Initiate begins with the identification and establishment of expected project objectives, roles and outcomes. In the Initiate phase, creating a good foundation leads to project success. The project team, sponsor and business organization, and external stakeholders must agree upon a vision of what is being undertaken, and understand what to expect as the project takes shape; as well as achieve clarity on each group’s roles and responsibilities. In this phase, the project is formally initiated through the completion foundational deliverables.
The sponsor and project manager work together (or with a change manager) to develop the sponsorship model. This is a representative of sponsors within the organization and it illustrates who has direct responsibility for ensuring that the organization’s business needs are met by the project. A sponsor—at any level—maintains a leading and very active role from the perspective of the governance program area that the project enables, supports, or enhances. For enterprise scale or complex projects, the sponsorship model may contain a sponsor coalition which has several sponsors, each representing discrete program areas. Developing a sponsor coalition does not reduce the role of the project sponsor.
During identification of the sponsorship model, the sponsor and project manager also identify stakeholders and their interest and potential role in the project. The sponsorship model and stakeholders are documented in the project record using the stakeholder register tool or other similar templates.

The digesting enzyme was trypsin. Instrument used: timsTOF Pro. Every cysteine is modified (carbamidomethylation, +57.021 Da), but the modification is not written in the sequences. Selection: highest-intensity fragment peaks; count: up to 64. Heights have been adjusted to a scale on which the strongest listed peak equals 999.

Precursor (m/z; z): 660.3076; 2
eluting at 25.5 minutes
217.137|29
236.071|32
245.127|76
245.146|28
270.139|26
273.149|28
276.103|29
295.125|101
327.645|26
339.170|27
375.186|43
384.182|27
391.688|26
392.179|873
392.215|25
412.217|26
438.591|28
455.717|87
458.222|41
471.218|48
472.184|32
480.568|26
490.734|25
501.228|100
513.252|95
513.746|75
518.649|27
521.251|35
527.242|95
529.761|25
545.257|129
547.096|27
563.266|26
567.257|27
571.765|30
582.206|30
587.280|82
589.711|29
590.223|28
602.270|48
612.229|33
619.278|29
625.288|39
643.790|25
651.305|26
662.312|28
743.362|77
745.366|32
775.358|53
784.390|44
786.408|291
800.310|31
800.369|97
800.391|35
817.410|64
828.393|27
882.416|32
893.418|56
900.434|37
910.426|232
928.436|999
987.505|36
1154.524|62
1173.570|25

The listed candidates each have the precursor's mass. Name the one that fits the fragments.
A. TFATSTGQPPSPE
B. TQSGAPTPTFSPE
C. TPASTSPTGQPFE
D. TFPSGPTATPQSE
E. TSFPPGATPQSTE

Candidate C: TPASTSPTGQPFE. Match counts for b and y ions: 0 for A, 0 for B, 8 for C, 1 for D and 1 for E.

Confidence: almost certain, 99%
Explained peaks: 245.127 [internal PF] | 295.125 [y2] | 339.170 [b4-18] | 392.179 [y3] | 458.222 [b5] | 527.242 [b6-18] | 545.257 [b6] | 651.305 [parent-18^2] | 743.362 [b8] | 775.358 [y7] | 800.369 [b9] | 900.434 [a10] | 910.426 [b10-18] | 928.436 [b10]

The sponsor and project manager form a steering committee. Steering committees may serve as an advisor to the project sponsor or serve as the final authority for major project decisions. Factors to be considered in forming the steering committee include the number of separate business entities or stakeholder groups, how the needs of the separate entities or groups are to be represented and integrated in shaping the overall project approach, and the general size and complexity of the project. Guidance related to selecting and seating your steering committee, as well as meetings and steering committee operating principles are included in the Steering Committee Guide and steering committee operating principles template. The steering committee operating principles, along with meeting agendas and minutes, should be maintained as part of your project documentation.
The project vision statement developed during Concept should be reviewed and discussed with the sponsor coalition and steering committee to ensure broad acceptance of the project vision. This discussion, any amendments, and final acceptance should be documented and retained in the project record.
The project manager, with the assistance of the sponsor, completes the project charter template which is then approved by the steering committee. A charter is a formal document providing authority to the project manager to conduct a project within scope, quality, time, cost, and resource constraints as described in the document. The charter is maintained in the project documentation.
The project manager, with the assistance of the sponsor, creates the RACI matrix which is then reviewed with the steering committee. The RACI matrix identifies the phase phases, lists the deliverables for each phase, and responsibilities (such as approver, signatory, responsible, or informed) of various stakeholders with respect to those deliverables. RACI is an acronym based on four key types of responsibilities that are described in the matrix: responsible, accountable, consulted, and informed. The RACI matrix tool or a similar template can be used to document the RACI. T